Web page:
The FIT obtained from a permanent function indicates the strength of enablers and their inter‐relations. More is the value of this index; more will be suitability of that organization for FMS adoption. In this way, managers can judge that a particular organization is suitable or fit for FMS implementation or not, without making the huge investments for such a complex production system and thus, minimize their risks.

Originality/value

Identification, classification of enablers into some important categories, and their analysis is a unique and innovative effort in the area of FMS.

Details

Journal of Manufacturing Technology Management, vol. 21 no. 2
Type: Research Article
ISSN: 1741-038X

Keywords

Article
Publication date: 1 April 1994

Mehdi Kaighobadi and Kurapati Venkatesh

Global competition has made it necessary for many firms to introducesuch advanced technologies as Flexible Manufacturing Systems (FMS).However, the extent of such…

3428

Abstract

Global competition has made it necessary for many firms to introduce such advanced technologies as Flexible Manufacturing Systems (FMS). However, the extent of such technology applications varies from industry to industry and has met various degrees of success. Reviews the impetus for the introduction of FMS and the conceptual aspects of such systems. Analyses the state of research on FMS, explores problems faced by the firms in implementing FMS and discusses the benefits ensuing from successful implementation of FMS. Includes a relatively extensive bibliography.

Details

International Journal of Operations & Production Management, vol. 14 no. 4
Type: Research Article
ISSN: 0144-3577

Keywords

Article
Publication date: 4 July 2017

Saleh Kalantari, Mardelle M. Shepley, Zofia K. Rybkowski and John A. Bryant

The aim of this study is to focus on the perspectives of facility managers in each region and the different challenges impacting collaboration in each geographical…

Abstract

Purpose

The aim of this study is to focus on the perspectives of facility managers in each region and the different challenges impacting collaboration in each geographical context. This research analyzed obstacles to collaboration between facility managers and architectural designers in three international regions.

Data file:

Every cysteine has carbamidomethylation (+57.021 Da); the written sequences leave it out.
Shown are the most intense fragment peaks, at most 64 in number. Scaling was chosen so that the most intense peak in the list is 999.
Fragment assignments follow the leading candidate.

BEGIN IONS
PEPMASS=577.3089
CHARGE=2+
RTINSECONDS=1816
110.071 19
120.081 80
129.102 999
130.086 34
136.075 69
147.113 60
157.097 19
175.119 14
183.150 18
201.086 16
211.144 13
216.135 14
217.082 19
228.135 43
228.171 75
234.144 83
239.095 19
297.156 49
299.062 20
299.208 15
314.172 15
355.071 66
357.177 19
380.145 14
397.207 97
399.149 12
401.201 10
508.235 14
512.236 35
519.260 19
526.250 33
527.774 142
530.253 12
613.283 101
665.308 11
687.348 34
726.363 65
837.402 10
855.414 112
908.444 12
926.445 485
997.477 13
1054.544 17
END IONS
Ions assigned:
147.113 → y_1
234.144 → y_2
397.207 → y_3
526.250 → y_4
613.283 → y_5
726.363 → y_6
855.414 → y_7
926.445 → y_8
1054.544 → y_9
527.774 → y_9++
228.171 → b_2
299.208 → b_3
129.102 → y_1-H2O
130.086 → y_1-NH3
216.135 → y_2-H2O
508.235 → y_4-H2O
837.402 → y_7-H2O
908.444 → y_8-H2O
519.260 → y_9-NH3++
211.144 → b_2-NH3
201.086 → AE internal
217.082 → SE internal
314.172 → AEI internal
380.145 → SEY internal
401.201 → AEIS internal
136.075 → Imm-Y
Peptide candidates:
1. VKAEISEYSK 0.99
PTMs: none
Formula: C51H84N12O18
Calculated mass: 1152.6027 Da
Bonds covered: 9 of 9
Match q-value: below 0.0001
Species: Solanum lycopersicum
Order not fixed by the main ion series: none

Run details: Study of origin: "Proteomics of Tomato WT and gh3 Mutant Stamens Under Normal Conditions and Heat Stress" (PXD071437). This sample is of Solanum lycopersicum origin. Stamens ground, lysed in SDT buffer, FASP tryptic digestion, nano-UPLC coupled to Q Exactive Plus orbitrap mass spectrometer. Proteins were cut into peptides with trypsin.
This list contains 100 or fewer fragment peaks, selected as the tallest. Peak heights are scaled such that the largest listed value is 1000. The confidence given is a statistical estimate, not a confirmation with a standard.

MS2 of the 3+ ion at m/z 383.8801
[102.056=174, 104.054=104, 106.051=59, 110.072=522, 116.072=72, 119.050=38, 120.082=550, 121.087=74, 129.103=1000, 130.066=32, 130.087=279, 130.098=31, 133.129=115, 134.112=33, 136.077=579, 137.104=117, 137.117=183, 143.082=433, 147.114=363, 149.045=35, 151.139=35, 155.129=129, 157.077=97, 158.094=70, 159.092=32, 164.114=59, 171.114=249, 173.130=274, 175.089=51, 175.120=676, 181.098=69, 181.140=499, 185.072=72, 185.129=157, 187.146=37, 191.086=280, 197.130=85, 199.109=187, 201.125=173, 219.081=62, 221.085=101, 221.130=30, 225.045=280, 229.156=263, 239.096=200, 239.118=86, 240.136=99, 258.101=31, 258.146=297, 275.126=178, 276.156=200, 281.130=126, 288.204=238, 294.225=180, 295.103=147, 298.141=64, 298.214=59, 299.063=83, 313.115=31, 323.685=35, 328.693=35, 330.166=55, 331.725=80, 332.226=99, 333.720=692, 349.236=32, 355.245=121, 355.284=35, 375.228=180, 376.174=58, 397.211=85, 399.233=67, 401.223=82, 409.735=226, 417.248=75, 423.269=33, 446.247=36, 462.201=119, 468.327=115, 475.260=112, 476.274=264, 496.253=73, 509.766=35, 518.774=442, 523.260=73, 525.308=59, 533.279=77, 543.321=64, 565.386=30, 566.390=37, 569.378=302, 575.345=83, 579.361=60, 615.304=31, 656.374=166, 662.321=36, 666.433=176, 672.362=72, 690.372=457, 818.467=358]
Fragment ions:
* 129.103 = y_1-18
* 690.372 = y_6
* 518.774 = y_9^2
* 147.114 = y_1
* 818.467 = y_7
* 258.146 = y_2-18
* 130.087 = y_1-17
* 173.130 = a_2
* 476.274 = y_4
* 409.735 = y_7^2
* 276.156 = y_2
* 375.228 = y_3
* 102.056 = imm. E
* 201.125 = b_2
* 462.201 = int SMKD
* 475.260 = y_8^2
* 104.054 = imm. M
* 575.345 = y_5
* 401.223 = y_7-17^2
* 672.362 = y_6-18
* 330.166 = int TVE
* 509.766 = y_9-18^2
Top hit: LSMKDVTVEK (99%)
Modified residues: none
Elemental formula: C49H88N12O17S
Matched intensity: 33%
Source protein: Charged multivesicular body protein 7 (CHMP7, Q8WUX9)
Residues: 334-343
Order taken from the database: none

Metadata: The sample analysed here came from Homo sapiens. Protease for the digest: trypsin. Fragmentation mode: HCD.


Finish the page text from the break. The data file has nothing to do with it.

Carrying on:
Design/methodology/approach

A multi-method approach was used, allowing the researchers to triangulate data from in-depth interviews and a widely distributed survey instrument. The participants included a large cross-selection of facility management professionals in each of the regions under study. The interview data were parsed to identify recurring themes, while the survey data were analyzed statistically to test specific hypotheses.

Findings

Significant differences were found in the culture of the facility management profession in each region. These differences created unique challenges for collaboration, especially in the context of a non-local design team. While the facility management profession was perceived as most established and professional in the UK, rates of collaboration between facility managers and designers were actually much higher in the USA. Collaborations between facility managers and designers were almost non-existent in the Middle East.

Originality/value

While the importance of collaboration between facility managers and designers is increasingly recognized for improving the efficiency of building operations, crucial obstacles continue to limit the scope of this engagement. There has been limited previous research analyzing obstacles to collaboration that are specific to international contexts and non-local design teams. This study helps to fill an important gap in the literature by providing a comparative analysis of collaboration challenges in three international contexts.

Details

Facilities, vol. 35 no. 9/10
Type: Research Article
ISSN: 0263-2772

Keywords

Article
Publication date: 1 June 1996

Peter L. Primrose

Although there is a vast body of literature that attempts to define production flexibility, managers are still unable to measure the flexibility they require. However…

1267

Abstract

Although there is a vast body of literature that attempts to define production flexibility, managers are still unable to measure the flexibility they require. However, managers currently are investing in flexible manufacturing systems (FMSs) and planning their manufacturing strategies despite this. Discusses the flexibility and economic viability of FMSs, and concludes that managers do not need to measure the flexibility of an FMS in order to select the correct technical specification. Describes the factors that enable a company to achieve its strategic objectives and suggests that, although increasing flexibility is often quoted as a strategic objective, managers do not need to define or measure flexibility in manufacturing strategy planning. Flexibility just happens to be a convenient word that helps describe the fact that manufacturing facilities must be able to deal with change and uncertainty.

Details

International Journal of Operations & Production Management, vol. 16 no. 6
Type: Research Article